Whereas title V of the Departments of Commerce, Justice, and State, the Judiciary, and Related Agencies Appropriations Act, 1986 (Public Law 99–180; 99 Stat. 1157), signed into law on December 13, 1985, established the Commission on the Ukraine Famine to “conduct a study of the Ukrainian Famine of 1932–1933 in order to expand the world's knowledge of the famine and provide the American public with a better understanding of the Soviet system by revealing the Soviet role” in it;

    Whereas, with the dissolution of the Soviet Union, archival documents became available that confirmed the deliberate and premeditated deadly nature of the famine, and that exposed the atrocities committed by the Soviet government against the Ukrainian people;

    Whereas Raphael Lemkin, who devoted his life to the development of legal concepts and norms for containing mass atrocities and whose tireless advocacy swayed the United Nations in 1948 to adopt the Convention on the Prevention and Punishment of the Crime of Genocide, authored an essay in 1953 entitled, “Soviet Genocide in [the] Ukraine,” which highlighted the “classic example of Soviet genocide,” characterizing it “not simply a case of mass murder [, but as] a case of genocide, of destruction, not of individuals only, but of a culture and a nation”;

    Whereas Ukraine’s law N 376–V “About the 1932–1933 Holodomor in Ukraine” of November 28, 2006, gave official recognition to the Holodomor as an act of genocide against the Ukrainian people;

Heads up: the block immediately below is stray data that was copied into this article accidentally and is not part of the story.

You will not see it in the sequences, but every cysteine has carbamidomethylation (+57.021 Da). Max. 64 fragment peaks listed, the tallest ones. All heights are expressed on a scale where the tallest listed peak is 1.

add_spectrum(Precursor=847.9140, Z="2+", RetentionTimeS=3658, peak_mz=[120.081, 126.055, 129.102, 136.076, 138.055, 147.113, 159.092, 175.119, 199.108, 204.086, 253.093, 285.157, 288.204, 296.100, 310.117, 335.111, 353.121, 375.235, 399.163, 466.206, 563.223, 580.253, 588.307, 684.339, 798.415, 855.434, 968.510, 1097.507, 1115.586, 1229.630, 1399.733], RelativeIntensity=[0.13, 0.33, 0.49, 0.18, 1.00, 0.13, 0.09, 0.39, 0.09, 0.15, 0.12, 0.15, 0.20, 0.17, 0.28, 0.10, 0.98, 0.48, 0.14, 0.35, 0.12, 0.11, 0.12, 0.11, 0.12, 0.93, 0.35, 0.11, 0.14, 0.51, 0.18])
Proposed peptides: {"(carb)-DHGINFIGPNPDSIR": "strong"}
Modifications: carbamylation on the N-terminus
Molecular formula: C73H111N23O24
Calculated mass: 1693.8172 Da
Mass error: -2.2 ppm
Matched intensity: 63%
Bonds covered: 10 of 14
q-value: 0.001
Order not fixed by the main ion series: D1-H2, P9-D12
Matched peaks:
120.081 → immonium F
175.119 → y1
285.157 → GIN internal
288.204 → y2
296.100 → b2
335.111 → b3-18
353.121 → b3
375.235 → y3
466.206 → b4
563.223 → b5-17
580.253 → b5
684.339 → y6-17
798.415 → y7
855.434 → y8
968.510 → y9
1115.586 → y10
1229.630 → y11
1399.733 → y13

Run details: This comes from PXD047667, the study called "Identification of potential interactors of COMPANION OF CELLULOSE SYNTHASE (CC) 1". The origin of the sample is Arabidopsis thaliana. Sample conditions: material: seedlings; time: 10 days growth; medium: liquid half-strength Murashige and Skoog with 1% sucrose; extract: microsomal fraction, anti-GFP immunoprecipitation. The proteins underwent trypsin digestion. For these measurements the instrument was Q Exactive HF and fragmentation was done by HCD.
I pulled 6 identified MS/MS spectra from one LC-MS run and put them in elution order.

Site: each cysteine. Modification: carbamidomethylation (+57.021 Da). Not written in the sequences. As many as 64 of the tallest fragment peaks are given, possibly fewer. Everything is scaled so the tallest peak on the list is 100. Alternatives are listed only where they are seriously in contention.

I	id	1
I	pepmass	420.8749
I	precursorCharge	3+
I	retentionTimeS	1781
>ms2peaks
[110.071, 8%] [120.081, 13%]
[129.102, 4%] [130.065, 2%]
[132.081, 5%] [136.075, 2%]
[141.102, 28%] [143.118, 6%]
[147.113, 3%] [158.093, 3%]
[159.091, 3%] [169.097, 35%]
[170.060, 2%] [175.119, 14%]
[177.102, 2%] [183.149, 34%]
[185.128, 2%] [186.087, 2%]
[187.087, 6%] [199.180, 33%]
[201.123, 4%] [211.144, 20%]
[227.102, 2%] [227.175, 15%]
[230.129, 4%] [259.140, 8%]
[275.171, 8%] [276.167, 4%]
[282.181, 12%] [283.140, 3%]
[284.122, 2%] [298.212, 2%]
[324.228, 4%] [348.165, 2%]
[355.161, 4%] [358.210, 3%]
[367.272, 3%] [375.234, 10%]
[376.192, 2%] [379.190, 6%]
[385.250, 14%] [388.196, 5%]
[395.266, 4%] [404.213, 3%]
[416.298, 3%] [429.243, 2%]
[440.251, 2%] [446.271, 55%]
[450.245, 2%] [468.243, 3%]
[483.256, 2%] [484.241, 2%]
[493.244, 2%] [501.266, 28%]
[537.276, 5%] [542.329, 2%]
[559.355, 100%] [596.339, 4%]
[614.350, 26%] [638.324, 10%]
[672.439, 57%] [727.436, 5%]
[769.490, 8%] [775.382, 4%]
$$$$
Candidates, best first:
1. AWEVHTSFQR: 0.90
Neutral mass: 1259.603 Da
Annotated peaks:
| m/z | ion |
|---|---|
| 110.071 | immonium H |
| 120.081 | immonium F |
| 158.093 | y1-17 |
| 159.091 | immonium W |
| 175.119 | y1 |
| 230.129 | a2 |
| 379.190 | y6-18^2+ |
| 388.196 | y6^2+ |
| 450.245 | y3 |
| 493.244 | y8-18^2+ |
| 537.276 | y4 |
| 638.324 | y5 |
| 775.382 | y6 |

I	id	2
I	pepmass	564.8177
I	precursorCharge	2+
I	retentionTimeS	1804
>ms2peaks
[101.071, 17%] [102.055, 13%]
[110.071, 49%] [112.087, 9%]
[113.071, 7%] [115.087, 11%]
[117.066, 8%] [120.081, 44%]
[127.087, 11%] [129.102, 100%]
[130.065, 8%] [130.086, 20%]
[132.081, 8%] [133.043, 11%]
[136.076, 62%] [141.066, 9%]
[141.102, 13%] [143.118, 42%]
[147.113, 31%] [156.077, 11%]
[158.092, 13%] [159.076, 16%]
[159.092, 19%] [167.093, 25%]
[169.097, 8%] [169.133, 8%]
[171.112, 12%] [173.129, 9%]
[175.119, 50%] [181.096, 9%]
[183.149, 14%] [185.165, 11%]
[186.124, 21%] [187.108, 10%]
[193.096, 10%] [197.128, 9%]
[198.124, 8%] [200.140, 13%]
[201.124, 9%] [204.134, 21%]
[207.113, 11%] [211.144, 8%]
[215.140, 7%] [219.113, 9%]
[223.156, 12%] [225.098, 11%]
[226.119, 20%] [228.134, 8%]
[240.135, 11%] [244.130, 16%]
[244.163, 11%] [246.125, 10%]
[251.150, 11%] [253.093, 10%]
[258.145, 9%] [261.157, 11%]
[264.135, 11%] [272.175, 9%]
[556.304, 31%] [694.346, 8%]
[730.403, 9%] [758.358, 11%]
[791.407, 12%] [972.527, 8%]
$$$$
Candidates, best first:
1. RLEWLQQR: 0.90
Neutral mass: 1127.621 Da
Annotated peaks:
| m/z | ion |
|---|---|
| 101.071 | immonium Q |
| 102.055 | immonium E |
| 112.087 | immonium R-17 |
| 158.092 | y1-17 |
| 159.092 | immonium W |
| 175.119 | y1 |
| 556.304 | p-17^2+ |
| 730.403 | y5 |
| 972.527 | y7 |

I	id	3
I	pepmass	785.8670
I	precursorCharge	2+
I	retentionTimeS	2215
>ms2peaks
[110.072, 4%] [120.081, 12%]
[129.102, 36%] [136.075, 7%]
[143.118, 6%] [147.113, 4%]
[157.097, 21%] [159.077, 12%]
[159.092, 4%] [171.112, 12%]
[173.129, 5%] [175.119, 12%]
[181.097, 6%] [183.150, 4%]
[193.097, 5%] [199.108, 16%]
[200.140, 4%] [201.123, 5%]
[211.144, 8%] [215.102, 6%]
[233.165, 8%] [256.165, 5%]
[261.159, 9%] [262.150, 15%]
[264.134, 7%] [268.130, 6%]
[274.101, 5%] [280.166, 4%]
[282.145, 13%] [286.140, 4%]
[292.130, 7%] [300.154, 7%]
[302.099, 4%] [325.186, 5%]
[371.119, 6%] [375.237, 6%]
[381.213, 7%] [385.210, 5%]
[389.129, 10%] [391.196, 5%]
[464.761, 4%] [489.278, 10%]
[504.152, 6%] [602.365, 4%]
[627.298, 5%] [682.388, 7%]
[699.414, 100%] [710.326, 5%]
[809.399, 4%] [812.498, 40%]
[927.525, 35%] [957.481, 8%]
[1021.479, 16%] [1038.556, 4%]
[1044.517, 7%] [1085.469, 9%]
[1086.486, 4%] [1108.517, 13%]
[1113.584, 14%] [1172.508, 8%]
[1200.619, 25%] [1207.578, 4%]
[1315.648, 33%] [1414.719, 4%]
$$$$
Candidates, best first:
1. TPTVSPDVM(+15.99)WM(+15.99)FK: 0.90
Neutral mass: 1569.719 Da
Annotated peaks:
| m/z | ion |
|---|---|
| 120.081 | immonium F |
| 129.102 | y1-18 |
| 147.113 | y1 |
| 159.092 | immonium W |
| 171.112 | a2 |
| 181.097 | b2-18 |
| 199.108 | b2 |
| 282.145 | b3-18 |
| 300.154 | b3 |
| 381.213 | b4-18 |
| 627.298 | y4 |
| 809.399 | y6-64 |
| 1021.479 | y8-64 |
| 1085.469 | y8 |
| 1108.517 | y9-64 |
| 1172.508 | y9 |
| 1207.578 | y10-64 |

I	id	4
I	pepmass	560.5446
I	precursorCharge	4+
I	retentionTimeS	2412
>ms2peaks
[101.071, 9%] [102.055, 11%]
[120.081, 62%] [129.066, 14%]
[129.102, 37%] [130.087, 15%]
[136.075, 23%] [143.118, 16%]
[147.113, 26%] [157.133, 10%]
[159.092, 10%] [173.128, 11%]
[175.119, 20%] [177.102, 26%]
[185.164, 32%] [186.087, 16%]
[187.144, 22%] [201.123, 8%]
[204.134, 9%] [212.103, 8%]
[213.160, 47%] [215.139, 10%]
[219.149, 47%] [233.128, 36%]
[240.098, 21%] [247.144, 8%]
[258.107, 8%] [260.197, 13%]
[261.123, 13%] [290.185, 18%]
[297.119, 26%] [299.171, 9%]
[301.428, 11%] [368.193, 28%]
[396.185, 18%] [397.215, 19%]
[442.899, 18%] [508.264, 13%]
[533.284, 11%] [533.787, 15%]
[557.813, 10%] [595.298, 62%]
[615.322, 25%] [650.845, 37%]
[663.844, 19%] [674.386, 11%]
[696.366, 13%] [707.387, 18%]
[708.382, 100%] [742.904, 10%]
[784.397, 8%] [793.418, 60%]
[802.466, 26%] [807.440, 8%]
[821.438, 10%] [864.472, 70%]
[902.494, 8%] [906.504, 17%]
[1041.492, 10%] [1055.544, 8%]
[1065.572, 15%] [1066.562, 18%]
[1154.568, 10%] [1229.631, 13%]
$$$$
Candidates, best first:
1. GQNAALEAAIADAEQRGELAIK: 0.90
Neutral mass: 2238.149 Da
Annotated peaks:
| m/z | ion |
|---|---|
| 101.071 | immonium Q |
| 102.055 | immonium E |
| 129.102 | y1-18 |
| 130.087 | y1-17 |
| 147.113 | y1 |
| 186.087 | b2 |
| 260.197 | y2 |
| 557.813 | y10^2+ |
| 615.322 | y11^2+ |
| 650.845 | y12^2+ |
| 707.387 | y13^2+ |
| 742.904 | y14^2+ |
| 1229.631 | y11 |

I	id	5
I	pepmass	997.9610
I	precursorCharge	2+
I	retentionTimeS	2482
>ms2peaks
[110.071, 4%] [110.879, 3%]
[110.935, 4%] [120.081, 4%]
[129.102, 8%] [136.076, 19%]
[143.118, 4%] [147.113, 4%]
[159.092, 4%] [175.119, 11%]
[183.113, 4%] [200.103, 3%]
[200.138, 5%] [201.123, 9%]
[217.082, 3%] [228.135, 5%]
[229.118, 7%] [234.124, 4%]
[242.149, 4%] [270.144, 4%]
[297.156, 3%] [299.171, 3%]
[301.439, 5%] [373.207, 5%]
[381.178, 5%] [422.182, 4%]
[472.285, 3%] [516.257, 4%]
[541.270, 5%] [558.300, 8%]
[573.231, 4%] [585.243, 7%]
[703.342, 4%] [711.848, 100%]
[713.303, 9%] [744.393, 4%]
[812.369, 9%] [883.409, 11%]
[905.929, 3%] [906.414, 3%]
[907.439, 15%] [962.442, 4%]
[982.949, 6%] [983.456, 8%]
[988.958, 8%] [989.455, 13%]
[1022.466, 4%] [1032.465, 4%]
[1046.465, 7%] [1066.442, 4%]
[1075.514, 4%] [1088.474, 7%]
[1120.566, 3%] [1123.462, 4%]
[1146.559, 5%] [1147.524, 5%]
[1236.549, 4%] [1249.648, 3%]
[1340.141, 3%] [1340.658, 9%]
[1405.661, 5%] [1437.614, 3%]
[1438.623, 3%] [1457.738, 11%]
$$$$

Whereas President George W. Bush signed into law Public Law 109–340 on October 13, 2006, authorizing the Government of Ukraine “to establish a memorial on Federal land in the District of Columbia to honor the victims of the Ukrainian famine-genocide of 1932–1933,” which was officially dedicated in November 2015;

    Whereas the Government of Ukraine and the Ukrainian communities in the United States and worldwide continue their efforts to secure greater international awareness and understanding of the 1932–1933 tragedy; and

    Whereas victims of the Holodomor of 1932–1933 will be commemorated by Ukrainian communities around the globe, and in Ukraine, through November 2018: Now, therefore, be it

Resolved, That the Senate—

(1) solemnly remembers the 85th anniversary of the Holodomor of 1932–1933 and extends its deepest sympathies to the victims, survivors, and families of this tragedy;

(2) condemns the systematic violations of human rights, including the freedom of self-determination and freedom of speech, of the Ukrainian people by the Soviet government;

(3) recognizes the findings of the Commission on the Ukraine Famine as submitted to Congress on April 22, 1988, including that “Joseph Stalin and those around him committed genocide against the Ukrainians in 1932–1933”;

(4) encourages dissemination of information regarding the Holodomor of 1932–1933 in order to expand the world's knowledge of this manmade tragedy; and

(5) supports the continuing efforts of the people of Ukraine to work toward ensuring democratic principles, a free-market economy, and full respect for human rights, in order to enable Ukraine to achieve its potential as an important strategic partner of the United States in that region of the world, and to reflect the will of its people.